Read the papers in full here:

Barsotti, A.M.G., Madelaire, C.B., Wagener, C., Titon Jr, B., Measey, J., Ribeiro Gomes, F. (in press) Challenges of a novel range: water balance, stress, and immunity in an invasive toad. Comparative Biochemistry and Physiology,https://doi.org/10.1016/j.cbpa.2020.110870 pdf

Madelaire, C.B., Barsotti, A.M.G., Wagener, C., Sugano, Y., Baxter-Gilbert, J., Ribeiro Gomes, F., Measey, J. (2020) Challenges of dehydration result in a behavioral shift in invasive toads. Behavioral Ecology and Sociobiology74: 83. https://doi.org/10.1007/s00265-020-02866-5 pdf


Lots of news coverage for tiny toads

09 December 2020

Shrinking toads attract lots of news coverage...

The publication of our Biology Letters note has garnered lots of press coverage all over the globe. The story that Guttural Toads introduced to Mauritius in 1922 have shrunk by nearly a third from their original size has led to a lot of interest. It ties into the fascination that people have with the role of islands in both dwarfism and gigantism. After all, Mauritius is probably best known for the evolution of a huge pigeon, commonly known as the Dodo, Raphus cucullatus.

Our finding that an invasive population of Guttural Toads had so quickly shrunk now raises questions about these other instances of gigantism and dwarfism. Is there a possibility that they also happened in only hundreds of years, instead of tens or hundreds of thousands, as previously thought?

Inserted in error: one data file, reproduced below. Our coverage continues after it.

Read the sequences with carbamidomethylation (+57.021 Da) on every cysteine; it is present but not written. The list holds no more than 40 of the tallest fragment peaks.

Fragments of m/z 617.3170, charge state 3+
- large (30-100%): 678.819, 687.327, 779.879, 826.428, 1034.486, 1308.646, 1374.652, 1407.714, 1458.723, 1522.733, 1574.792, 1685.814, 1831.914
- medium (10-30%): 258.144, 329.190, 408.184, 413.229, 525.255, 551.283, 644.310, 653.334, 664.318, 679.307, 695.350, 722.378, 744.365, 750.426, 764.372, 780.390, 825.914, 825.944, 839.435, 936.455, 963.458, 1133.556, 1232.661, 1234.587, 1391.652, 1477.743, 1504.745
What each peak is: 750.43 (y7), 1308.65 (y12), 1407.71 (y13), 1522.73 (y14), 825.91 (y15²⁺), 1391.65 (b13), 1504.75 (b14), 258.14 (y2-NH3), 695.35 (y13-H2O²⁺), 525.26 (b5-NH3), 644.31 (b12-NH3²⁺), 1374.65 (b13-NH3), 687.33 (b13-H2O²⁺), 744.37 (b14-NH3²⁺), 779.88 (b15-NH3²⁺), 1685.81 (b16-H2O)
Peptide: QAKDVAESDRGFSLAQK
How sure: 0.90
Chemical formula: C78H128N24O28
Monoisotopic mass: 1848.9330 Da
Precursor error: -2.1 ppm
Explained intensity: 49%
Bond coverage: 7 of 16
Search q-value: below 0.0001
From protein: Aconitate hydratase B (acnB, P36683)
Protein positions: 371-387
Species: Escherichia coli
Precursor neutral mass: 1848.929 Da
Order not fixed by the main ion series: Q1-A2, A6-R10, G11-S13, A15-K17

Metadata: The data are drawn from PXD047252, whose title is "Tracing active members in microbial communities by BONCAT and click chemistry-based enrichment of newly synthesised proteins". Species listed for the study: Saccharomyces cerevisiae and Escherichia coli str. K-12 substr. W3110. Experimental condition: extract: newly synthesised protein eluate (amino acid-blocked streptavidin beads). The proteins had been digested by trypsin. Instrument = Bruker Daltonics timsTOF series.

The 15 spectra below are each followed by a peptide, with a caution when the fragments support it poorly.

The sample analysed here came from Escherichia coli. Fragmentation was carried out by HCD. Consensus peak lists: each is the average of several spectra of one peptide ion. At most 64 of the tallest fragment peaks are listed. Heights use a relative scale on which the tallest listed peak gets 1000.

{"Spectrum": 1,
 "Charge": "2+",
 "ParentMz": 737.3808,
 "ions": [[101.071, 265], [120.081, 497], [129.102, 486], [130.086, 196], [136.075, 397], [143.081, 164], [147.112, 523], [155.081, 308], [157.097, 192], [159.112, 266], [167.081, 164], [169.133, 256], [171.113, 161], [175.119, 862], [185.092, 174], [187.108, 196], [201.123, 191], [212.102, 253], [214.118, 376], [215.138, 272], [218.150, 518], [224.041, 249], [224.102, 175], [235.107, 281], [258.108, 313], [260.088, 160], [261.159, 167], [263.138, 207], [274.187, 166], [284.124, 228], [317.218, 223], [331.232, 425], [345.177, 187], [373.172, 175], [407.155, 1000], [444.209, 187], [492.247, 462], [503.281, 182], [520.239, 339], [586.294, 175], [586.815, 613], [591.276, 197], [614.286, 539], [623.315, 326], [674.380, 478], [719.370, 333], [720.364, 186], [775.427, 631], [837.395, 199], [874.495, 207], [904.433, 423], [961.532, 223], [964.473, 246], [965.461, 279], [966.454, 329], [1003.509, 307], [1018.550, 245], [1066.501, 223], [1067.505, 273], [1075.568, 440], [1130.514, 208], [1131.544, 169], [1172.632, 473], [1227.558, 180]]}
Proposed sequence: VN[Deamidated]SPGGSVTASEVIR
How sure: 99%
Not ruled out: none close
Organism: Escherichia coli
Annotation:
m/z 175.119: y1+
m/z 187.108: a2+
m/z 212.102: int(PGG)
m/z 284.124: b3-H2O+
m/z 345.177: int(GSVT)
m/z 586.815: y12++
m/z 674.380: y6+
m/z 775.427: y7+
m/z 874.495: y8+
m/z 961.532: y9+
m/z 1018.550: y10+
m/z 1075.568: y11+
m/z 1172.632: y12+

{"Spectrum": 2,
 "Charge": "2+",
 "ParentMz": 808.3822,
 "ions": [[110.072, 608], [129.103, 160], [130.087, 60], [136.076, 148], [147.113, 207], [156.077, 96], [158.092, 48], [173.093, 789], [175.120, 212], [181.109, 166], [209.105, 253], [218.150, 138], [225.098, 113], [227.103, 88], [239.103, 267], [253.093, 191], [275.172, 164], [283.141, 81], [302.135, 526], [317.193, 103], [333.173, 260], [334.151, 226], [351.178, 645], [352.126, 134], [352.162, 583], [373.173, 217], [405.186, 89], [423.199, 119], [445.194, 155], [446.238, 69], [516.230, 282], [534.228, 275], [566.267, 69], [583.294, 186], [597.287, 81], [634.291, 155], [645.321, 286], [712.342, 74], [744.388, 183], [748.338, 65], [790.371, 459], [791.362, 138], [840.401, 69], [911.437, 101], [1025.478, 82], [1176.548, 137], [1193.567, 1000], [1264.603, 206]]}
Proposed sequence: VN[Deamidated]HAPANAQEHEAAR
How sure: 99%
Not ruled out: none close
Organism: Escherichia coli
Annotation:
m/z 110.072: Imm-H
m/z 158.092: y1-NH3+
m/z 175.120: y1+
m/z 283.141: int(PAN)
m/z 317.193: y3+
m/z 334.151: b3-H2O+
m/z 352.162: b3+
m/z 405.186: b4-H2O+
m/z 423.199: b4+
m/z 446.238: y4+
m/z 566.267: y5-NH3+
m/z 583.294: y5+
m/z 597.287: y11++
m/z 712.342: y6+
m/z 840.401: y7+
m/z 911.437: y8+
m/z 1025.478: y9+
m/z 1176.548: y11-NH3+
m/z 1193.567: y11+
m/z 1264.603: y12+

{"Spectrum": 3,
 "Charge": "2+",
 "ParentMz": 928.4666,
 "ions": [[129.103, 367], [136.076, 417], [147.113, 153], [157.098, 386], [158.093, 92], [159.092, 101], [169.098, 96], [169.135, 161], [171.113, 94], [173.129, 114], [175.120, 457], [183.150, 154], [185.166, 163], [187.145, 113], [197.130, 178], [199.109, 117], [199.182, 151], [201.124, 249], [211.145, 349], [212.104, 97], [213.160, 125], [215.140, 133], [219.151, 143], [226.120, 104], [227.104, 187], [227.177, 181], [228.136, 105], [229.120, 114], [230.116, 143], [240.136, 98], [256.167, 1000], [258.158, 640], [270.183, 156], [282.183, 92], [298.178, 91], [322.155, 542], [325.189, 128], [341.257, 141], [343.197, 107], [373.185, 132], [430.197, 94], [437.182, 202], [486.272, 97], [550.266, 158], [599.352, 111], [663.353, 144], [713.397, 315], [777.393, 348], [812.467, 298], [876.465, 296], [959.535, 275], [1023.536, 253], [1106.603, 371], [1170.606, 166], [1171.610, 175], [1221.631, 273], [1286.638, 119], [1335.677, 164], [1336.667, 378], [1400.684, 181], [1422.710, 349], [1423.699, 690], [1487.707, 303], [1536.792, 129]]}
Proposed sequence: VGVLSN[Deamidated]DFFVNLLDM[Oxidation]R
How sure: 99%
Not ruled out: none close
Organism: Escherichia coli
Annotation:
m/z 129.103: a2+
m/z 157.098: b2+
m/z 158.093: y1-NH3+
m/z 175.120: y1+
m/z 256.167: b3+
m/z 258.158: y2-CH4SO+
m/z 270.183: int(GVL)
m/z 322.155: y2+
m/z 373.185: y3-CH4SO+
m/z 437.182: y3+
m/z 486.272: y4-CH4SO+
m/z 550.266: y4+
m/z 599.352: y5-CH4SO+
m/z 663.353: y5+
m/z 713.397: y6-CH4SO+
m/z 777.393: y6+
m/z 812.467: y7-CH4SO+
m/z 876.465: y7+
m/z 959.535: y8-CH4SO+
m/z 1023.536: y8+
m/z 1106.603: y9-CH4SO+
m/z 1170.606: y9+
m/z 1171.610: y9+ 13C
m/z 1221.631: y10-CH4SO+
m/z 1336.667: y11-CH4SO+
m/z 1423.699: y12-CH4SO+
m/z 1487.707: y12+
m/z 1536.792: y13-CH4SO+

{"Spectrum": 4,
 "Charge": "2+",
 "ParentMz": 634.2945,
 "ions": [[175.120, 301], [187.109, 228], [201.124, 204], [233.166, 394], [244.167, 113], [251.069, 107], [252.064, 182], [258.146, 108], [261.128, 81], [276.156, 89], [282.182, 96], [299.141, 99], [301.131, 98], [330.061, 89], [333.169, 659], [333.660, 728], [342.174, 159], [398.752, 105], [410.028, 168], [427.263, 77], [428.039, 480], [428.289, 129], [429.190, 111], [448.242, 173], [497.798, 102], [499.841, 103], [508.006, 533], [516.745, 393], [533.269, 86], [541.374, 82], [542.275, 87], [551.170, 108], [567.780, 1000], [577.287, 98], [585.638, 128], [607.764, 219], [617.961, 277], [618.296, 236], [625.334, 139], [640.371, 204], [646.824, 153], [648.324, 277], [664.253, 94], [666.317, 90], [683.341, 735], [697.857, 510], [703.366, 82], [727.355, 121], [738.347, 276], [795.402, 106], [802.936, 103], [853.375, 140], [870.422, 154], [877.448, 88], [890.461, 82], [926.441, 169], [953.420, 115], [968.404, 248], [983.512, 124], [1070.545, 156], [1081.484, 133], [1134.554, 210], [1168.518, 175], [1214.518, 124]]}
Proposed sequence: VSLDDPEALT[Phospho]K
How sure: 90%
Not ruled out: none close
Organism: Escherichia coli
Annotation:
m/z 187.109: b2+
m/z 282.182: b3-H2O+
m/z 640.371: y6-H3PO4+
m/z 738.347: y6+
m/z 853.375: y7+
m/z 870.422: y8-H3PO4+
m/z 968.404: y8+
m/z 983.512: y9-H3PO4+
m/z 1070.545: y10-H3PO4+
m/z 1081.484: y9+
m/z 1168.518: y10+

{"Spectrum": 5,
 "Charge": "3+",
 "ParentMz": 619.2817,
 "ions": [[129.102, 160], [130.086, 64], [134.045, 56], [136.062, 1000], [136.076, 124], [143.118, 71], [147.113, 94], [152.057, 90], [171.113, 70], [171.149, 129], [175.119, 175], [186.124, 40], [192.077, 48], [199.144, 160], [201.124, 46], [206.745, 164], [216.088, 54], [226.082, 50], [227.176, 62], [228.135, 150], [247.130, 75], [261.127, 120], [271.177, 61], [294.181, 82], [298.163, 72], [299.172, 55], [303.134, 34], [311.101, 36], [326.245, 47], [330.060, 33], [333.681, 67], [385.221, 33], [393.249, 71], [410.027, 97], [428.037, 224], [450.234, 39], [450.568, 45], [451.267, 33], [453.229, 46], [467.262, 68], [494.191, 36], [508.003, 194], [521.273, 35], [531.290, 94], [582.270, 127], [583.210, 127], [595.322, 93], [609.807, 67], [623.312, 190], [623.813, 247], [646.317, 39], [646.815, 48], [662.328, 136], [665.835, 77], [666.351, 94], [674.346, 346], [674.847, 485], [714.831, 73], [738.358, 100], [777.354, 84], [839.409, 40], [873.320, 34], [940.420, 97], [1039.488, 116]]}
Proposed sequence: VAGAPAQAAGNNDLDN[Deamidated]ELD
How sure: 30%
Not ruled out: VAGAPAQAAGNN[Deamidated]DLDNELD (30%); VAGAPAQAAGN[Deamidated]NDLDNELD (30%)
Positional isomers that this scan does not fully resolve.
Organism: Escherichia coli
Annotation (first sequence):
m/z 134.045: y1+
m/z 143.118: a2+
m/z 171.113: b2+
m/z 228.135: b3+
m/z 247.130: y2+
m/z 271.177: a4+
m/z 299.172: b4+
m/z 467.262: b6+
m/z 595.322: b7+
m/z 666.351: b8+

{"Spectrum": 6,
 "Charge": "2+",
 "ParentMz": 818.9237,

There was another swathe of articles published after James' press release hit the web: read here

Animali Il record del rospo delle Mauritius: Focus.it, 03 Dec 2020

Miniature guttural toads on Mauritius and Réunion stun researchers: Agenparl, 08 Dec 2020

Morphological reshaping in guttural toads in Mauritius in a short time: The Hindu, 28 Nov 2020

Miniature guttural toads on Mauritius and Réunion stun researchers: Scienmag: Latest Science and Health News 08 Dec 2020

Miniature guttural toads on Mauritius and Reunion stun researchers: Phys.org, 09 Dec 2020

Los sapos africanos se miniaturizan en casi un siglo en las islas de Mauricio y La Reunión: LaSexta, 13 Dec 2020

Volverse enano en una isla: el caso de una especie de sapo: NCYT - Noticias de la Ciencia y la Technologia, 15 Dec 2020

Read the blog post about the paper here

Or read the original paper in Biology Letters here:

Baxter-Gilbert, J.H., Riley, J.L., Wagener, C., Mohanty, N.P., Measey, J.  (in press)  Shrinking before our isles: The rapid expression of insular dwarfism in two invasive populations of guttural toad    (Sclerophrys gutturalis). Biology Letters     http://dx.doi.org/10.1098/rsbl.2020.0651 pdf


Tiny toads from Mauritius and Reunion

18 November 2020

Miniature toads on Mauritius and Réunion

From time to time you make a natural history observation that really blows your mind. This was the case when I visited Mauritius in 2017 (seehere). I was there to study their Guttural Toads which had been introduced to the island in 1922. I had already heard from Giovanni Vimercati who had visited Mauritius himself several years earlier that the toads were very small, but it wasn't until I saw them that I realized the full magnitude of what had happened. In less than 100 years since their introduction these toads had shrunk.